When Employees Snap

For Linda Stein's personal assistant, there was only so much verbal abuse, so much marijuana smoke and so many threats that she could take before she eventually snapped.

And on Oct. 30, Natavia Lowery allegedly did just that.

The 26-year-old personal assistant to the celebrity real estate agent reportedly grabbed a yoga stick out of her boss's hands and repeatedly hit her over the head with it, bludgeoning Stein to death.

Lowery, who allegedly told police that she snapped because of how badly her boss treated her, is currently being held in New York City without bail on a second-degree murder charge.

New York City Police Commissioner Raymond Kelly said in a press conference that Lowery "claimed that Stein had been verbally abusive to her," and "on the day of the murder had blown marijuana smoke in her face over her objections."

Stein had allegedly used "profanity" and wielded the yoga tool in a "derogatory" way.

Lowery's family told the New York Daily News that the personal assistant's confession was coerced and argue she is innocent.

Lowery isn't the first employee to allegedly snap on her boss. According to the Bureau of Labor Statistics, there were 516 workplace homicides in 2006, and there are numerous historical examples of violence at work, sometimes involving multiple deaths.

In 1986, U.S. Postal Service worker Patrick Sherill opened fire and killed 15 of his fellow co-workers. Sherill's rampage coined the term "going postal" -- a phrase used to describe disgruntled employees who eventually lose their cool, either by walking out on the job or, in Sherill and Lowery's case, turning their frustrations into fatalities.

The Psyche Behind 'Going Postal'

'"Going 'postal' happens, and it happens far more than any of us would like," said Harvey Hornstein, professor emeritus of psychology at Columbia University and the author of "Bosses and Their Prey." "Why does it happen? It's a combination of at least two conditions,"Hornstein said. "One is related to the humiliation and the mistreatment felt by the employee, and the second is usually personal."

The pressure of working in a hostile environment can push an employee to want to lash out. But Hornstein noted that while things like intimidation and humiliation can create an unhealthy work environment, employees who are moved to actual violence likely have other unaddressed personal or psychological problems that make them more likely to attack.

"You may feel the impulse that you'd really like to smack [your boss] in the face, but most of us when we experience it can control it and sit on it," said Hornstein. "Some people, sadly, because of their current condition or life history, aren't able to control that impulse, so it pops out, takes over their lives, and they act in ways that are very harmful to others and they snap."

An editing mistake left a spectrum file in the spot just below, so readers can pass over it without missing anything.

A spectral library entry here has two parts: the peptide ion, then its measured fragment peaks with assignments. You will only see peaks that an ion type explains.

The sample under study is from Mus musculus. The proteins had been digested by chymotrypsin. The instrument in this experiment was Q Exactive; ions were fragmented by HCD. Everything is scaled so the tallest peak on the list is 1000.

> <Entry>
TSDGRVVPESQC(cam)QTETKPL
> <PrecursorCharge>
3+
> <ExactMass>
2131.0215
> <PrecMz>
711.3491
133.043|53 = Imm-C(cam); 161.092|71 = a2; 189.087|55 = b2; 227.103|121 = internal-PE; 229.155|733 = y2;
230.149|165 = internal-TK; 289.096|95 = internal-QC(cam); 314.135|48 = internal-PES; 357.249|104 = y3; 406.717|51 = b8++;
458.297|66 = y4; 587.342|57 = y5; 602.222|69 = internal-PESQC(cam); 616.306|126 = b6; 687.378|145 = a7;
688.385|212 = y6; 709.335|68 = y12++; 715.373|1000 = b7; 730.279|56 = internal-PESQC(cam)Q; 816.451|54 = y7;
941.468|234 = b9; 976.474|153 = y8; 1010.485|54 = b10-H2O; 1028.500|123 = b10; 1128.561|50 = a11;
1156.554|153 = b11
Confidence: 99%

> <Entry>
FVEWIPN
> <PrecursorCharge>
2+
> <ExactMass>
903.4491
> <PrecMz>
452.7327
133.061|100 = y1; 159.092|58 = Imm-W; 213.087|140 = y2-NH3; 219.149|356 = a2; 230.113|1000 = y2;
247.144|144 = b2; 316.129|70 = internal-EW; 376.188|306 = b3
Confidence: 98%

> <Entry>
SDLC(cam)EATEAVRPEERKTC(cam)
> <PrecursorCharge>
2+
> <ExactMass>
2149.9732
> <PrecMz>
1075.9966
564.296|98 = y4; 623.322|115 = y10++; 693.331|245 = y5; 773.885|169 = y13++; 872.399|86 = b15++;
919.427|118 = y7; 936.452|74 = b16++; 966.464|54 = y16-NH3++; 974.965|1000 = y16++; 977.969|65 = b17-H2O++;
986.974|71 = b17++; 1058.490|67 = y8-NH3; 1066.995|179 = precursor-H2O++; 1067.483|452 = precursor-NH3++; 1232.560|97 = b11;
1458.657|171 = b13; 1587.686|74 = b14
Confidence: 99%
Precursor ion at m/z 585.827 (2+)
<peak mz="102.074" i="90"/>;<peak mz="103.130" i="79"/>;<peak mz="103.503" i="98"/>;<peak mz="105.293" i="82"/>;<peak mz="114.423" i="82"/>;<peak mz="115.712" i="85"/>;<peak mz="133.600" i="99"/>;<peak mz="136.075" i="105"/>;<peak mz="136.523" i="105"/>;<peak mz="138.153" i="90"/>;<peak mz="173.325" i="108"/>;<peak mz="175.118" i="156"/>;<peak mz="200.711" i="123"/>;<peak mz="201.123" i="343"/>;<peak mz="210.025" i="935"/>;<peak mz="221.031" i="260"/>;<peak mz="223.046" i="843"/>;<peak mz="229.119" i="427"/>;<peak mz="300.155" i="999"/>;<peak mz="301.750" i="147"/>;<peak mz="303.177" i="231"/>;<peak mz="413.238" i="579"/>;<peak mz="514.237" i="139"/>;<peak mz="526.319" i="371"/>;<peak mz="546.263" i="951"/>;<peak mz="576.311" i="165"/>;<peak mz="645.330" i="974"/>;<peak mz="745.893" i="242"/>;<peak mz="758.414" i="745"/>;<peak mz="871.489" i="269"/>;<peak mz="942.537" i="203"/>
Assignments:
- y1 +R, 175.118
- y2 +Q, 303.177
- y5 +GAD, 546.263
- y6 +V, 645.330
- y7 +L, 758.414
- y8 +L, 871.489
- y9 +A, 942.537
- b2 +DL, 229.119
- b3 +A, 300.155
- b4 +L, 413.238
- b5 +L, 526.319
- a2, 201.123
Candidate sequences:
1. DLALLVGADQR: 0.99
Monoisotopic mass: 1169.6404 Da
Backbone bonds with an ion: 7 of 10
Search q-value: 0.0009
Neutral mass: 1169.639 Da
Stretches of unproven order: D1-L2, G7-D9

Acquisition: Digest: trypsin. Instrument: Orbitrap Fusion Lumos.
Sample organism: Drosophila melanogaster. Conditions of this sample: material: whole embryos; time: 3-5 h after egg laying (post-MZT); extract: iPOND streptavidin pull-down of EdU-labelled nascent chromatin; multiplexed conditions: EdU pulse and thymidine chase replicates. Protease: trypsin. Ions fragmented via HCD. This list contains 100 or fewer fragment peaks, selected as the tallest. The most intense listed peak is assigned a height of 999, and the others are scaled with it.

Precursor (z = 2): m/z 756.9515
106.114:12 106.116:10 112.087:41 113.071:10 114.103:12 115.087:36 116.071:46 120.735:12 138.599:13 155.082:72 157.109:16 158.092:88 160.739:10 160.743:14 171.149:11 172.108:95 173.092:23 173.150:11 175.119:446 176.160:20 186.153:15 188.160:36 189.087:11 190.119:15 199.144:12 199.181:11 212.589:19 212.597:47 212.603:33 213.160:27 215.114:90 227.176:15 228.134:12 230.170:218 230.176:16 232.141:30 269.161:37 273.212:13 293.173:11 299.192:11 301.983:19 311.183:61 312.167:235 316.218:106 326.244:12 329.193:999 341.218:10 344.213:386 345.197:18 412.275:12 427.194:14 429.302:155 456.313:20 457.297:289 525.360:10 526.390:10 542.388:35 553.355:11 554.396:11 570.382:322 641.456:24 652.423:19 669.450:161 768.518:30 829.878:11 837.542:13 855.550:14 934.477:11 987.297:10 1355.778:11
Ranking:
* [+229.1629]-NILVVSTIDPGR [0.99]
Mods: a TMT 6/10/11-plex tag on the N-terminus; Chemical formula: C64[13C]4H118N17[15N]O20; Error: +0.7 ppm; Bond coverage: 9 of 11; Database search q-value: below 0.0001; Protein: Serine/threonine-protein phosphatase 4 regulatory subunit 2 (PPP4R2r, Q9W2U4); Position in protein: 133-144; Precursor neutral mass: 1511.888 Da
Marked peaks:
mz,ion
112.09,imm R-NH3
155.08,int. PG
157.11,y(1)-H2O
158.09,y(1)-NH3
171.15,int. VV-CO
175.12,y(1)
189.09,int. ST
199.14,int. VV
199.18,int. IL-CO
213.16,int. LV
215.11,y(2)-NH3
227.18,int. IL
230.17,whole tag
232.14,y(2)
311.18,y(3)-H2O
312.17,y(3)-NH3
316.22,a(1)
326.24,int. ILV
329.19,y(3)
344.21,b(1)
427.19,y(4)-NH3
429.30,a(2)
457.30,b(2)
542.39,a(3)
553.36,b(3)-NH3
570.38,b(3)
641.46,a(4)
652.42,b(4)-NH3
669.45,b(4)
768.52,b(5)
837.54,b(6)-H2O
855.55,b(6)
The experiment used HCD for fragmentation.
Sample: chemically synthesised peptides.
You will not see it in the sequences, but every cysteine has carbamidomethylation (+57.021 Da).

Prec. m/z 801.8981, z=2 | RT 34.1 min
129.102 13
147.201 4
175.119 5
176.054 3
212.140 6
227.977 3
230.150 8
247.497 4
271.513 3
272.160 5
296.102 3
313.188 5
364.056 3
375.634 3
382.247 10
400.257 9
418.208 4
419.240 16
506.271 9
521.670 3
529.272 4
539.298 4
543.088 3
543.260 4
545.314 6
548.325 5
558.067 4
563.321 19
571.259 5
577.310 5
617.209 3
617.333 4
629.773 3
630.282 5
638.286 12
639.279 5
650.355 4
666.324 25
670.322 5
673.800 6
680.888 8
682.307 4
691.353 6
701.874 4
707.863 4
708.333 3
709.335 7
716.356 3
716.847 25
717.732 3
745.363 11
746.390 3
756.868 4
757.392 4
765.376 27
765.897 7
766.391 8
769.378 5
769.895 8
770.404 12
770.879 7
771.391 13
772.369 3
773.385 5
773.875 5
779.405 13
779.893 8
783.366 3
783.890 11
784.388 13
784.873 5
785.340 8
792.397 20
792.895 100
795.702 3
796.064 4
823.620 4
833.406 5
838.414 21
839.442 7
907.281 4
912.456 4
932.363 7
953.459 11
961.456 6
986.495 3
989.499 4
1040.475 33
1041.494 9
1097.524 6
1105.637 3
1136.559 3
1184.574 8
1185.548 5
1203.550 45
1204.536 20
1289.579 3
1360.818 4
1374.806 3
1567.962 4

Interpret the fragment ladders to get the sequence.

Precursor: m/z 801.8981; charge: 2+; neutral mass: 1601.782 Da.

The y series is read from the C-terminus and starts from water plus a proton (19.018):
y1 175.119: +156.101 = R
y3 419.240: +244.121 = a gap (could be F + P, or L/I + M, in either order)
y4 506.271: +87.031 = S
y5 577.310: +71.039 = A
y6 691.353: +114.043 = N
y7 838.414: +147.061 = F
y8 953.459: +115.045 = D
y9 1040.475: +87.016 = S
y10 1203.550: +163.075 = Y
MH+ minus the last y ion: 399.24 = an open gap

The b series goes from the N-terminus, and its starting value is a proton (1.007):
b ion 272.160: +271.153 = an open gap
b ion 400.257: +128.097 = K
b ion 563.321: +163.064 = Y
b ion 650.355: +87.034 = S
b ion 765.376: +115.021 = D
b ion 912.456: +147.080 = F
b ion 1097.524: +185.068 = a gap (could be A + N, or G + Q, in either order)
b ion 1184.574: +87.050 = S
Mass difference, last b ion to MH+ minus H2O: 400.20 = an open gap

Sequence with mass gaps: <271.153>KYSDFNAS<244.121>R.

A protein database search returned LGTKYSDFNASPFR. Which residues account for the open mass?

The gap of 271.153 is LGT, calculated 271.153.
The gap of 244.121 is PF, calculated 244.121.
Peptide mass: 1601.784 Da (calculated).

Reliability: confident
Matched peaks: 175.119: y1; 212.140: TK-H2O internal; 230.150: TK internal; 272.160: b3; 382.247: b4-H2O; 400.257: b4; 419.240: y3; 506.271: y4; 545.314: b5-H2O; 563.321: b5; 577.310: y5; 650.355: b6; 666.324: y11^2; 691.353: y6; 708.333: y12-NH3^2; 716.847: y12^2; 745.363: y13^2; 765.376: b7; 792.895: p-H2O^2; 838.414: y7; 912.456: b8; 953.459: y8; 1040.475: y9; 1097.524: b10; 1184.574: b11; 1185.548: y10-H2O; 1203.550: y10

There are several things bosses commonly do that often make employees angry and may trigger a violent outburst, said Hornstein.

"Humiliation in private and public settings, name calling, foul gestures and tones are all obviously abusive," said Hornstein. Taking credit for employees' work, speaking condescendingly to them and generally treating them impolitely or are other common causes of workers' discontent.

"When you treat someone uncivilly, it's not just the insult of the moment that's harmful, it's what you're saying to them between the lines," said Hornstein. "You're telling them they're not in a class of person that deserves that kind of respect and that they're part of this minority, perhaps, that deserves less."

Working Closely More Stressful

In Lowery and Stein's case, the fact that their work relationship was solely with one another -- rather than a typical relationship between a boss and employee in a larger workplace environment -- may have put even greater strains on both parties.

"In general, if you're the only person working and you don't have places to get away and it's generally just you and the boss, it's more of a pressure cooker," said Gini Graham Scott, a psychologist and author of "Disagreements, Disputes and All Out War." "The obvious kind of thing to do in the case like that is just to leave the job or walk away, but [Lowery] anted out of rage."

Scott told ABCNEWS.com that she's heard hundreds of anecdotes about nightmare bosses who virtually tortured their employees. One particularly cruel boss would have employees do research for months on end and then when the projects were completed, would tell employees that the research was no longer needed.

How Common Is Snapping?

While many people were taken aback by news of Stein's brutal murder, some would argue that it's not too surprising for an employee to turn against her employer, especially one who has been consistently abusive.

But more often than not, experts told ABCNEWS.com that while feeling resentment and anger toward your boss is perfectly normal (and very, very common), the majority of unhappy workers find healthier means of dealing with their workplace frustration than Lowery allegedly did.

"Most people do something socially appropriate to deal with their rage. They go play a tennis game or blow some steam off on the stranger next to them on the bus," said Marlin Potash, a psychotherapist who specializes in work and relationship issues. "Or they decide they're going to move up in the organization and prove their worth -- most people don't act out in ways that are so extreme and so tragic."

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